One of Leonard’s last decisions was to turn down an application to rezone a large batch of farmland in Abbotsford for industrial. It was a decision the Abbotsford mayor does not agree with.

In the rejuvenated City of Port Moody, there’s a proposal to redevelop the 34-acre Flavelle sawmill site into the Flavelle Oceanfront Development, a mega-residential project. The land is on the water and has key industrial opportunity. Offer that industrial property to the trades industry and you relieve additional pressure on the already-controversial Lower Mainland ALR properties, the likes of which are threatened by residential or, at the very least, are left as uncultivated farms to house mega-mansions (something that also happens in the Saanich Peninsula).

”I’ve been discussing it with a couple of mayors in the Lower Mainland and was in the process of drafting a letter for the mayor and council of Port Moody,” Leonard said. “[ALR] can’t withstand that type of pressure. I understand that the ALC staff will make [Jennifer Dyson] aware of the letter and that she’ll carry it on.”

In the meantime Leonard is happy to have continued his role in serving the public, 18 years as mayor, 10 as a Saanich councillor and three with the ALC.

“I find it fulfilling and if I’m lucky I’ll still find something that lets me be involved publicly again.”


Like us on Facebook and follow us on Twitter

reporter@saanichnews.com

Just Posted

Esquimalt man faces four charges of sexual assault, investigators suspect more victims

71-year old Kit Wong practiced acupuncture from his home during the time of the assaults

Pet-A-Palooza a good reason to ‘pawse’ this weekend in Victoria

Puppies, goats, wiener dog races and more on the grounds of St. Ann’s Academy Aug. 18-19

Heat and smoke raises health risks

Rick Stiebel - Sooke News Mirror Health risks arising from heat and… Continue reading

B.C. declares state of emergency as more than 560 wildfires rage

This is only the fourth state of emergency ever issued during a fire season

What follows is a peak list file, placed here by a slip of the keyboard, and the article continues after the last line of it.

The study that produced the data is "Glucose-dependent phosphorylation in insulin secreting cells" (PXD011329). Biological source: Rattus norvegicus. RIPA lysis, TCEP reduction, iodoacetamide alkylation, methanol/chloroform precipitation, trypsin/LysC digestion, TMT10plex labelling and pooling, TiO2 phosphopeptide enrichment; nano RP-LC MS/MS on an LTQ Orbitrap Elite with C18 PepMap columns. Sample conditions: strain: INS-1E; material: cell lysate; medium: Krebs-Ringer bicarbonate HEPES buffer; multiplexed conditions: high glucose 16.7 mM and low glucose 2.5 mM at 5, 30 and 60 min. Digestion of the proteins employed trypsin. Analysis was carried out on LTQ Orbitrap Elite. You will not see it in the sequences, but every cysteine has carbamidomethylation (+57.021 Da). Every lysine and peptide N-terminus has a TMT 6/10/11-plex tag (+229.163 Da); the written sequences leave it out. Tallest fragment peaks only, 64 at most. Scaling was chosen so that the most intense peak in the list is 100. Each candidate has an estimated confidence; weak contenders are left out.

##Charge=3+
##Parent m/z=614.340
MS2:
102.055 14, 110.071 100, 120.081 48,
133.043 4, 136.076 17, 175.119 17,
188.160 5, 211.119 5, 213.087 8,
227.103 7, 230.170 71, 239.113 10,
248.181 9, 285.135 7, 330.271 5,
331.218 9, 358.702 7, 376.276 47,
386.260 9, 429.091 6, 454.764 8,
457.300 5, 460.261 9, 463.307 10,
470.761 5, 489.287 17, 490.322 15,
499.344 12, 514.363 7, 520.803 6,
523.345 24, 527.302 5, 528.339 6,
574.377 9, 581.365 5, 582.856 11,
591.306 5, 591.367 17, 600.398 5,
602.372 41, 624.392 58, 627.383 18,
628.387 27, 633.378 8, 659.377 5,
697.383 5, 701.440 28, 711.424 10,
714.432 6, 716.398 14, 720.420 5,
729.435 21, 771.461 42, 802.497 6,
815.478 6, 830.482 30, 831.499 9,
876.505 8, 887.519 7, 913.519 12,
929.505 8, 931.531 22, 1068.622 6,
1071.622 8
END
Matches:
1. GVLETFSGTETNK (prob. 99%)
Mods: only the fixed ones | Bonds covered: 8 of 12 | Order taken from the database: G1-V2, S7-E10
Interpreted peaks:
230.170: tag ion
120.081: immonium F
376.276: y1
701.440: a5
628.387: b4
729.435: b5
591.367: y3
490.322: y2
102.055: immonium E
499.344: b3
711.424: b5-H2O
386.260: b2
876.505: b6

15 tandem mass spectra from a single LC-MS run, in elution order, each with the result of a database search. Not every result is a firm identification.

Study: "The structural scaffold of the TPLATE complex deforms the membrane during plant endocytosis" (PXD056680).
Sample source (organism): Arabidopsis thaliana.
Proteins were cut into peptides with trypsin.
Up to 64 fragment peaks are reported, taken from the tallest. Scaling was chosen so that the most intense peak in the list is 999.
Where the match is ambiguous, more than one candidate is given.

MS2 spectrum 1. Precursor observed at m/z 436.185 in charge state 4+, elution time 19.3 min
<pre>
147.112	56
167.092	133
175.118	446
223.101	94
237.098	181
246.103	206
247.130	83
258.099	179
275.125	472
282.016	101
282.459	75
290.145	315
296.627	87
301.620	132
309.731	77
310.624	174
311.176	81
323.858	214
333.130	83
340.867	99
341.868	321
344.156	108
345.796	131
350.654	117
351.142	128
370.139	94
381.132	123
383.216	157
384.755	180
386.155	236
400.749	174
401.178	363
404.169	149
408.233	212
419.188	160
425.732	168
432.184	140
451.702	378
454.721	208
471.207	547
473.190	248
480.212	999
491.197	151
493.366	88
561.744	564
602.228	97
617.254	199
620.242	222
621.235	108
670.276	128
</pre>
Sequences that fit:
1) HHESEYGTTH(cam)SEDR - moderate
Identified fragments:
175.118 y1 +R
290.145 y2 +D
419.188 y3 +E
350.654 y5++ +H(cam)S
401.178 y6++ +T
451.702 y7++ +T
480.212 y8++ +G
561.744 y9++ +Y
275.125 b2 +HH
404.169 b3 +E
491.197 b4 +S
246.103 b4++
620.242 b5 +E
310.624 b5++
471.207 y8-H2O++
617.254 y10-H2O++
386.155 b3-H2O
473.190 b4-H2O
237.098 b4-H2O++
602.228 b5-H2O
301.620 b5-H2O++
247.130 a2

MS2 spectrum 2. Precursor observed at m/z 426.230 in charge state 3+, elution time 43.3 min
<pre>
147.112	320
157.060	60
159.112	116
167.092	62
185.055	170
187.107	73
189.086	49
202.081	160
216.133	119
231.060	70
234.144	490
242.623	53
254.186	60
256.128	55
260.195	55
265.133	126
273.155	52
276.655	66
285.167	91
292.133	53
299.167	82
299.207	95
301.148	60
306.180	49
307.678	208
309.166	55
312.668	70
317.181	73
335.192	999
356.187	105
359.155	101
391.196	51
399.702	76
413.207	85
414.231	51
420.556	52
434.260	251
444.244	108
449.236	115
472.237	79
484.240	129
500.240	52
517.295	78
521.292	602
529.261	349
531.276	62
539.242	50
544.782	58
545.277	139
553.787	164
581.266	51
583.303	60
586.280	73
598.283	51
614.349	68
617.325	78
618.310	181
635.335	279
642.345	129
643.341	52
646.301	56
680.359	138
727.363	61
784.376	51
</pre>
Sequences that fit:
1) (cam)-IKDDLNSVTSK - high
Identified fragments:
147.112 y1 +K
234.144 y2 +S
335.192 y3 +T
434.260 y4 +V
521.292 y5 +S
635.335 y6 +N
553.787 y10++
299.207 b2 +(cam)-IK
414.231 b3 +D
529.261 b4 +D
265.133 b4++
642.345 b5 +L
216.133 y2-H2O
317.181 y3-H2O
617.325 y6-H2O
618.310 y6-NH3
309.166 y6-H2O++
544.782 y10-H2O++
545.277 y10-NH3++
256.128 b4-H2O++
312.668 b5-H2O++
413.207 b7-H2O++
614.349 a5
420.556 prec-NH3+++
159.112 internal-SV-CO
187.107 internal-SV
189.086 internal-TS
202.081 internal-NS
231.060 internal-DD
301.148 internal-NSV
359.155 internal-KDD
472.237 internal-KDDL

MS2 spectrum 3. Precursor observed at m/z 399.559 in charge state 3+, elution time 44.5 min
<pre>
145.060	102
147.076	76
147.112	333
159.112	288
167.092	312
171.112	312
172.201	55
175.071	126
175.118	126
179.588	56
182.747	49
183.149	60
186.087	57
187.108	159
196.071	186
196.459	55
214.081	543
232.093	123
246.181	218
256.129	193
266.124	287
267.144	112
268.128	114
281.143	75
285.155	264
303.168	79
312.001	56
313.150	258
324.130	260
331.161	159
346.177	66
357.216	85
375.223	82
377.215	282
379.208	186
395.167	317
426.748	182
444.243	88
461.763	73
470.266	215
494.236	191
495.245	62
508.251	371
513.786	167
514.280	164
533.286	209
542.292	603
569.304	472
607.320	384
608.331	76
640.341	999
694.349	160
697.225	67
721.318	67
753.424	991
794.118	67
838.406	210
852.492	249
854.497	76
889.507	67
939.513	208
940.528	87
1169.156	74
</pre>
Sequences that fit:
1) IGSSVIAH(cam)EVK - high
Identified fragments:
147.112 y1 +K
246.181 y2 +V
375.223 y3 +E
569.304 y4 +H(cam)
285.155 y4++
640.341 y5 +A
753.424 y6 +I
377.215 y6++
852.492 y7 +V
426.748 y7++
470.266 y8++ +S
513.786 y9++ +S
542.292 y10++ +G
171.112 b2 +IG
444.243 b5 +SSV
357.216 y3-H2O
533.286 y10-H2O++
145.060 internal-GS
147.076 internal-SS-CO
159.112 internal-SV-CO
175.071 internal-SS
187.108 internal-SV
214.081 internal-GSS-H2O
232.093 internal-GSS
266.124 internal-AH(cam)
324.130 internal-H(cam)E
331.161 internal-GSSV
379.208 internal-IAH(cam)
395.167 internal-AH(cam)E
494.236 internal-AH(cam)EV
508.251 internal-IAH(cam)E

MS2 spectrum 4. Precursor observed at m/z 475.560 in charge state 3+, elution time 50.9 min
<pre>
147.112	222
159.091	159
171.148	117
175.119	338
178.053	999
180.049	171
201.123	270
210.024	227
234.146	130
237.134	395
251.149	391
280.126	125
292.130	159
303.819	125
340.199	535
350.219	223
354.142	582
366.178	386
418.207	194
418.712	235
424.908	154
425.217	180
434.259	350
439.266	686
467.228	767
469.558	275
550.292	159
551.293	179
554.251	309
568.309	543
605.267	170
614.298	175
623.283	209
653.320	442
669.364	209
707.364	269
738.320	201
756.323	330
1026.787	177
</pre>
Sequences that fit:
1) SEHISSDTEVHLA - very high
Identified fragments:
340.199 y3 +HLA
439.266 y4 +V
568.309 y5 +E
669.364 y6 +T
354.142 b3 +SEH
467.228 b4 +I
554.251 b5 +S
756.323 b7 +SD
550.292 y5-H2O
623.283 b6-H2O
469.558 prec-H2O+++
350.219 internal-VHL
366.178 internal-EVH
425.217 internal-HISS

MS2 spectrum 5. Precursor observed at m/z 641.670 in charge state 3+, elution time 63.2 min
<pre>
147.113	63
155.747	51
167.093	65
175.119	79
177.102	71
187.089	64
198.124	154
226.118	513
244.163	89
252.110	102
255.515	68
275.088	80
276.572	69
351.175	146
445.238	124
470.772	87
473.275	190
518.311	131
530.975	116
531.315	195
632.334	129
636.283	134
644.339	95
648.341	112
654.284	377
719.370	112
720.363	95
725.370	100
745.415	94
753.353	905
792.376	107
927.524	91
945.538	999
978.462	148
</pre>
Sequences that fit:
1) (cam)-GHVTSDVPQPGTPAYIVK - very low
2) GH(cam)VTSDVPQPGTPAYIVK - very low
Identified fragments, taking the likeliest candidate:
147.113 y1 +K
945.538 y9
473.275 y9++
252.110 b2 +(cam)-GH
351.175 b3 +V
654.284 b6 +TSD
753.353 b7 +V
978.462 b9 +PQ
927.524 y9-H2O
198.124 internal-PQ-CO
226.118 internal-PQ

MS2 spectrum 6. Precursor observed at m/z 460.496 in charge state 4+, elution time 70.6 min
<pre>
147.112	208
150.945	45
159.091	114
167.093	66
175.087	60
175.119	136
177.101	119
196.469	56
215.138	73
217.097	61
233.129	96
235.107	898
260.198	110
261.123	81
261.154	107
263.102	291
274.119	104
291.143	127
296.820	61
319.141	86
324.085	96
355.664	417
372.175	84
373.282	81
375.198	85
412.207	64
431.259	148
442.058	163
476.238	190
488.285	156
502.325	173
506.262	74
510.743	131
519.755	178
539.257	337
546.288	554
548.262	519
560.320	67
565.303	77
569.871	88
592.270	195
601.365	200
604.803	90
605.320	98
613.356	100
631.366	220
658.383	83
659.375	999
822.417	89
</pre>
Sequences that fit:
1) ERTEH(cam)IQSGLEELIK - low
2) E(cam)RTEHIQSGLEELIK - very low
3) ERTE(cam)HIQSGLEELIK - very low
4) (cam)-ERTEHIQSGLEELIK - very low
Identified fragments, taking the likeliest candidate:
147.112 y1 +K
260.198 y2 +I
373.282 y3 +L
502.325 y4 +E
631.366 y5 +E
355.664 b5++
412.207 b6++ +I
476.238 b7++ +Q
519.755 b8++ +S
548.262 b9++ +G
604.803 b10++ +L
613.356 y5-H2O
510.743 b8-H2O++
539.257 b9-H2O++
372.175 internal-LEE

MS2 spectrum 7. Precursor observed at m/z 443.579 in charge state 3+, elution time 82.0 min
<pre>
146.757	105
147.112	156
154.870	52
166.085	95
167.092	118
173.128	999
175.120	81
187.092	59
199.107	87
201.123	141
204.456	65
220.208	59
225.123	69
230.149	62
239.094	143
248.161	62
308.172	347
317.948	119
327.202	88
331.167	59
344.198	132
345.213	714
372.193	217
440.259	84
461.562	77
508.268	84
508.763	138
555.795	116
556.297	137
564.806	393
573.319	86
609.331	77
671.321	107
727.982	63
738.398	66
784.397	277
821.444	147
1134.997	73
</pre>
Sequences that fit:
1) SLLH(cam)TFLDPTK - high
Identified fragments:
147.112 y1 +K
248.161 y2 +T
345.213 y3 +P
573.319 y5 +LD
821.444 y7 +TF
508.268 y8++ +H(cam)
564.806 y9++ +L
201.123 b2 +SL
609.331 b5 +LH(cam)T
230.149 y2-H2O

Victoria Lavender owner set to retire

Sidney storefront to remain open, future of goat yoga undecided

Interim GoFundMe payments approved in Humboldt Broncos crash

$50,000 to be given to each of the 13 survivors and each family of the 16 people who died

Altidore nets 3 as Toronto drubs Whitecaps 5-2

Vancouver falls 7-4 on aggregate in Canadian Championship final

Ottawa intervenes to get B.C. ball player, 13, to Little League World Series

Before immigration issue was resolved, Dio Gama was out practicing the game he loves Wednesday

Pet goldfish invades small B.C. lake

Pinecrest Lake is located between Whistler and Squamish

Mounties deployed to help B.C. communities affected by wildfires

RCMP officers heading to places particularly within central, northern and southern B.C.

Quebec sets aside $900 million for companies hurt by U.S. tariffs

Premier Philippe Couillard says his government will make $863 million available over five years

B.C. company patents Sasquatch, the country’s first homegrown hops plant

Created by Hops Connect, Sasquatch hops are being grown commercially for the first time in B.C.

Farmers ponder impact of alternatives to pesticides being banned

The nicotine-based pesticides scientists have linked to a rising number of honey bee deaths will be phased out of use in Canada over a three year period starting in 2021.

Most Read